The concentration of trading around the five-minute fix window, and the widespread use of time-weighted average price (TWAP) algorithms, is creating strong momentum in rate changes throughout the window, often followed by a marked reversion, according to Pragma, a provider of algorithmic trading technology.
The effect is most pronounced at month- and quarter-end, when trading is heaviest.
Pragma research has found the pattern of trading during the five-minute window is usually set within the first minute.
Pragma first identified this trend last July, in research that identified new trading patterns that had arisen as a consequence of the widening of the fix window. Its latest report suggests the trend has been surprisingly persistent, and that the momentum and reversion pattern is markedly stronger at month- and quarter-end than on ordinary trading days.
The study states: “Conditioned on the direction of the rate move in the first minute of the fixing window, returns peak about 10 basis points higher, and revert about 6bp on quarter-ends. On month ends, the rate momentum after the first minute of the fixing window peaks at about 6bp, and reverts about 4bp.”
Guy Debelle, assistant governor of financial markets at the Reserve Bank of Australia and chairman of the Bank for International Settlements' (BIS) FX Working Group, acknowledges use of algorithms increased markedly as a result of the WM window being widened to five minutes in late-December 2014.
This helped banks track the fix price, and was also an easy way to implement the regulatory recommendation for execution separation, he tells Euromoney.
More generally, the share of algo trading has increased inside and outside of the window, says Debelle.
Banks are shifting away from handling fix orders as principal trades on the spot desk and moving toward agency-style execution, typically using TWAP algorithms that trade steadily during the five-minute fix window, according to Pragma.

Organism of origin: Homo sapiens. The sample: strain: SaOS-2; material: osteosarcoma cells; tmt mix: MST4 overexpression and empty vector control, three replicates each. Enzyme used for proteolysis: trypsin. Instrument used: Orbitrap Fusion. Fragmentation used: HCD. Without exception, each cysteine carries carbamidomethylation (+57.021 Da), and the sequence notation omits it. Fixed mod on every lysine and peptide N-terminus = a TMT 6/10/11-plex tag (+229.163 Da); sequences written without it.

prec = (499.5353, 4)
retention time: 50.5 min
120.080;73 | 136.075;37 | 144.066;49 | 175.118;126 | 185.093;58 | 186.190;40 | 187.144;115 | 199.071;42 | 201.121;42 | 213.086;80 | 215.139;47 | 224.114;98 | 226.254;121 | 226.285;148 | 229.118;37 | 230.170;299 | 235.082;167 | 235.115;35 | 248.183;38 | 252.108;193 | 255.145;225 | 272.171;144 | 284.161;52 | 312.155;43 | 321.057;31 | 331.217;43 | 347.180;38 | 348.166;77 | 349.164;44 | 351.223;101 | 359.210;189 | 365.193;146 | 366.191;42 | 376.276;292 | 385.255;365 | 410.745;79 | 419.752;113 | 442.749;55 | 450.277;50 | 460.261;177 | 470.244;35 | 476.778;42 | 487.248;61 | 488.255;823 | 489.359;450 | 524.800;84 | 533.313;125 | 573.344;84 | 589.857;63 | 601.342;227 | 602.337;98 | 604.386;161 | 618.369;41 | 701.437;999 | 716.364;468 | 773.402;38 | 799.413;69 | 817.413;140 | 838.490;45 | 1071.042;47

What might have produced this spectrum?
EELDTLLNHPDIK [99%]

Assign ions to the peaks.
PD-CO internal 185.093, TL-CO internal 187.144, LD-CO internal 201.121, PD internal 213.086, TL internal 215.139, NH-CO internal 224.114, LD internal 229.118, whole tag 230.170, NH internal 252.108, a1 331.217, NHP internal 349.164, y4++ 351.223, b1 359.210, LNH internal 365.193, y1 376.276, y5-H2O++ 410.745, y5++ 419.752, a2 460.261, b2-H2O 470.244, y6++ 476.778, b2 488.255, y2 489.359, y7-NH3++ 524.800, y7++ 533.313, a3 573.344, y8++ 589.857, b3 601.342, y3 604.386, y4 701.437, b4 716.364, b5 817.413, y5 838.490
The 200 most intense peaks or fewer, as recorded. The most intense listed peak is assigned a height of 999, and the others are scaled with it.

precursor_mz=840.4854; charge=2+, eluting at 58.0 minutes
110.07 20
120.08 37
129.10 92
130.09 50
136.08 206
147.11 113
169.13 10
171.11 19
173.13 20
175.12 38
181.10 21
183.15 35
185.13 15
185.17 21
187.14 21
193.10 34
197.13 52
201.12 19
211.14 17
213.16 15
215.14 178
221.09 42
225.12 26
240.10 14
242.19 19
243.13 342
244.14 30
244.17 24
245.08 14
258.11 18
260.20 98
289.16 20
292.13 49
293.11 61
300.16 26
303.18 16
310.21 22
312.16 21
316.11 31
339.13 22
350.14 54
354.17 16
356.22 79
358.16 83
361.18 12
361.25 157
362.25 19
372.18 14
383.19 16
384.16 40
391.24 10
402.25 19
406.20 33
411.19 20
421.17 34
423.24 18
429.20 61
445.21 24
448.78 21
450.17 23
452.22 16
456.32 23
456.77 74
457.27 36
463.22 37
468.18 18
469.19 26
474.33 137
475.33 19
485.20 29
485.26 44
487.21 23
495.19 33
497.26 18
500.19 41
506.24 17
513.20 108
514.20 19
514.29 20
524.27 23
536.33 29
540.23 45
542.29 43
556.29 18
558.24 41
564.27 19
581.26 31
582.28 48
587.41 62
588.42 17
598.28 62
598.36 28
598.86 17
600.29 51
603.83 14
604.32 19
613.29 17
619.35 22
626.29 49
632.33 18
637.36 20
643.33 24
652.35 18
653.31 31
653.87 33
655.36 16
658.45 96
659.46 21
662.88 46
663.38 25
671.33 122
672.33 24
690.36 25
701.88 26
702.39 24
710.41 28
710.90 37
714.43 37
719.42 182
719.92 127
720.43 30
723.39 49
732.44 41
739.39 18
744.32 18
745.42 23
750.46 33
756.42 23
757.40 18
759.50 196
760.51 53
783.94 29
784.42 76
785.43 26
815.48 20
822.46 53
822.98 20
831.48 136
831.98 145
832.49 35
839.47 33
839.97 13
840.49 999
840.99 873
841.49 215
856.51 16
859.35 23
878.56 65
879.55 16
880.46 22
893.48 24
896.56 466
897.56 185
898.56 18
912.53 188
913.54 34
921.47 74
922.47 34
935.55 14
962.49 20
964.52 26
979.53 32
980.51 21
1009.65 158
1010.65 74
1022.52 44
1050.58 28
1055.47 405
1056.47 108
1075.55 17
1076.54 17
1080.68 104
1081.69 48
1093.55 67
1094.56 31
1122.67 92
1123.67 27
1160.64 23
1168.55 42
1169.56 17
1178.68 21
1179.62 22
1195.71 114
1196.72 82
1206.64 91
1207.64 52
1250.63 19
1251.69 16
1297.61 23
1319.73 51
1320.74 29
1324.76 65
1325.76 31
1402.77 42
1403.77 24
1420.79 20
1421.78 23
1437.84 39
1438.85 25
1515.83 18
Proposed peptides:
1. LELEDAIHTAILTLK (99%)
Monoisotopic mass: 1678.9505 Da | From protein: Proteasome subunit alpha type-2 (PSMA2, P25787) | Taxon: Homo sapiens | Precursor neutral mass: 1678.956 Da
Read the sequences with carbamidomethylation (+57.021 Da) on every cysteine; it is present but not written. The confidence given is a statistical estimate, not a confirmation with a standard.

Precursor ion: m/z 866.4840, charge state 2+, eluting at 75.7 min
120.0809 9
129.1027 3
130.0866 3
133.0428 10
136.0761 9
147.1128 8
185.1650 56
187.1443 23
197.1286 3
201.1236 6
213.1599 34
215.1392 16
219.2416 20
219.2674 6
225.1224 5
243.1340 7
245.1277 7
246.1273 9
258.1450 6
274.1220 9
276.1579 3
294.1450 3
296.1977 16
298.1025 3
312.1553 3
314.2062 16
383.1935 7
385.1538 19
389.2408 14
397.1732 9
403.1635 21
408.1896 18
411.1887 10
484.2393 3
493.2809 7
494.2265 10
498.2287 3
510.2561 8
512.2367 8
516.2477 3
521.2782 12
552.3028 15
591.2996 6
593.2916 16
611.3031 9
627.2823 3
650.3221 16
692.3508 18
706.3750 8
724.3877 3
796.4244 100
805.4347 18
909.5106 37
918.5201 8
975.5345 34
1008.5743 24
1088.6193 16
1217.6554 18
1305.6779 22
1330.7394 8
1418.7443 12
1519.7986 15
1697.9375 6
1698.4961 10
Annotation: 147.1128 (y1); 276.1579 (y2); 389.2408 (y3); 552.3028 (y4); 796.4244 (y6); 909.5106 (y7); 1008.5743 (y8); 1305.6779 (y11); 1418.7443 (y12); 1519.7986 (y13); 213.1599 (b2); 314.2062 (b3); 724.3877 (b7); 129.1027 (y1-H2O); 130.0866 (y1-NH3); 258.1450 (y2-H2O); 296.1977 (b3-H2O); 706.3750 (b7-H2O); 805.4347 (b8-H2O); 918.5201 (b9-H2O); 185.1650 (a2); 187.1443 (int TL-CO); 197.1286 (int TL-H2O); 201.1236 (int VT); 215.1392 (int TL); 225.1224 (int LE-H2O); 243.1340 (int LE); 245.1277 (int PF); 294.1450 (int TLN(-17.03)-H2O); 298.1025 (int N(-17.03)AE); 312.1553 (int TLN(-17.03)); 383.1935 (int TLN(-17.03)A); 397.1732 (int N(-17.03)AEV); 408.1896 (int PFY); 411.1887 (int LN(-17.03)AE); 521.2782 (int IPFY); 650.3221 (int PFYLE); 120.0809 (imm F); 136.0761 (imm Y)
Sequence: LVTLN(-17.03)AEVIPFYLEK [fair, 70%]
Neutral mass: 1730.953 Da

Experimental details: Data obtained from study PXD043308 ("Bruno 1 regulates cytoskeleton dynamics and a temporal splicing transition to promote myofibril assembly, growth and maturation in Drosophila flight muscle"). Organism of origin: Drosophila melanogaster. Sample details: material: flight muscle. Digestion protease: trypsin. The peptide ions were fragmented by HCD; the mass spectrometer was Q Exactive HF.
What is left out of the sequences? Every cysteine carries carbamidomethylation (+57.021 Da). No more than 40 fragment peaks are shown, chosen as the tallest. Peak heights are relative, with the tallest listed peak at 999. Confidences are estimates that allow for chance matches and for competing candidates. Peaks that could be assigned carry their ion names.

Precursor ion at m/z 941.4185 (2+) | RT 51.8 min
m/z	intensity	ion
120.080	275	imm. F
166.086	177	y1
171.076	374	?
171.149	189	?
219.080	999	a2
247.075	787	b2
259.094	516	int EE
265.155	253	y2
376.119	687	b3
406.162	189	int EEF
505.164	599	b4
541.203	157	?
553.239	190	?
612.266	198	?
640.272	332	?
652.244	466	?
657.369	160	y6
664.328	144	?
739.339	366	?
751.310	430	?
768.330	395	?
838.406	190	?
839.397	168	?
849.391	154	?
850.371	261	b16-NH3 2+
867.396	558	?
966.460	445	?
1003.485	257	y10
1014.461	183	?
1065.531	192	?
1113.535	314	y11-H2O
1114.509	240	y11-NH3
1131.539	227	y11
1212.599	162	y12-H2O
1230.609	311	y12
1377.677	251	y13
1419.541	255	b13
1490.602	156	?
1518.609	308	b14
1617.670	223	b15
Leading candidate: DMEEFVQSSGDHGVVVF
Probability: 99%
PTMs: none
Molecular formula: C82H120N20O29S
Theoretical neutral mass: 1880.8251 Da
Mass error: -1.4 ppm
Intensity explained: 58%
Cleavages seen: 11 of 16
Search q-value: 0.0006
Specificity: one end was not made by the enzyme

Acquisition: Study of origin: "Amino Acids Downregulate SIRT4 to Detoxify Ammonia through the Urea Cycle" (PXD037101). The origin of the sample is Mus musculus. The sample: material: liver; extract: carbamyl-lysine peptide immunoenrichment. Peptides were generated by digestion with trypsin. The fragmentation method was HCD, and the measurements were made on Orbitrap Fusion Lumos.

The TWAP algorithm, also known as time-slicing, breaks an order into smaller trades that are executed at evenly spaced intervals, providing execution prices that are likely to be closer to the average rate during the trading period, and therefore the fix. The closer traders are to the fix, the less their tracking error against their benchmarks.
Although Pragma observed the momentum effect during the fixing window on ordinary days has weakened since the WMR fix methodology change last February, the reversion appears to be just as strong. This effect, too, is likely to decline over time, but for the trend to have persisted for as long as it has – at least a year – is unusual.
Traders typically adjust their behaviour to avoid or exploit these kinds of trends, which quickly causes them to change or break down. However, traders have less flexibility to do this when it comes to the fixing window.
David Mechner, CEO at Pragma, says: “The pattern around the fix is unusual, especially in a market as liquid as foreign exchange. The microstructure effects our research typically focuses on tend to be more granular and less robust. But the combination of factors driving people to trade around the fixing, such as regulation, bank policies and buy-side mandates, makes this pattern very strong and persistent.”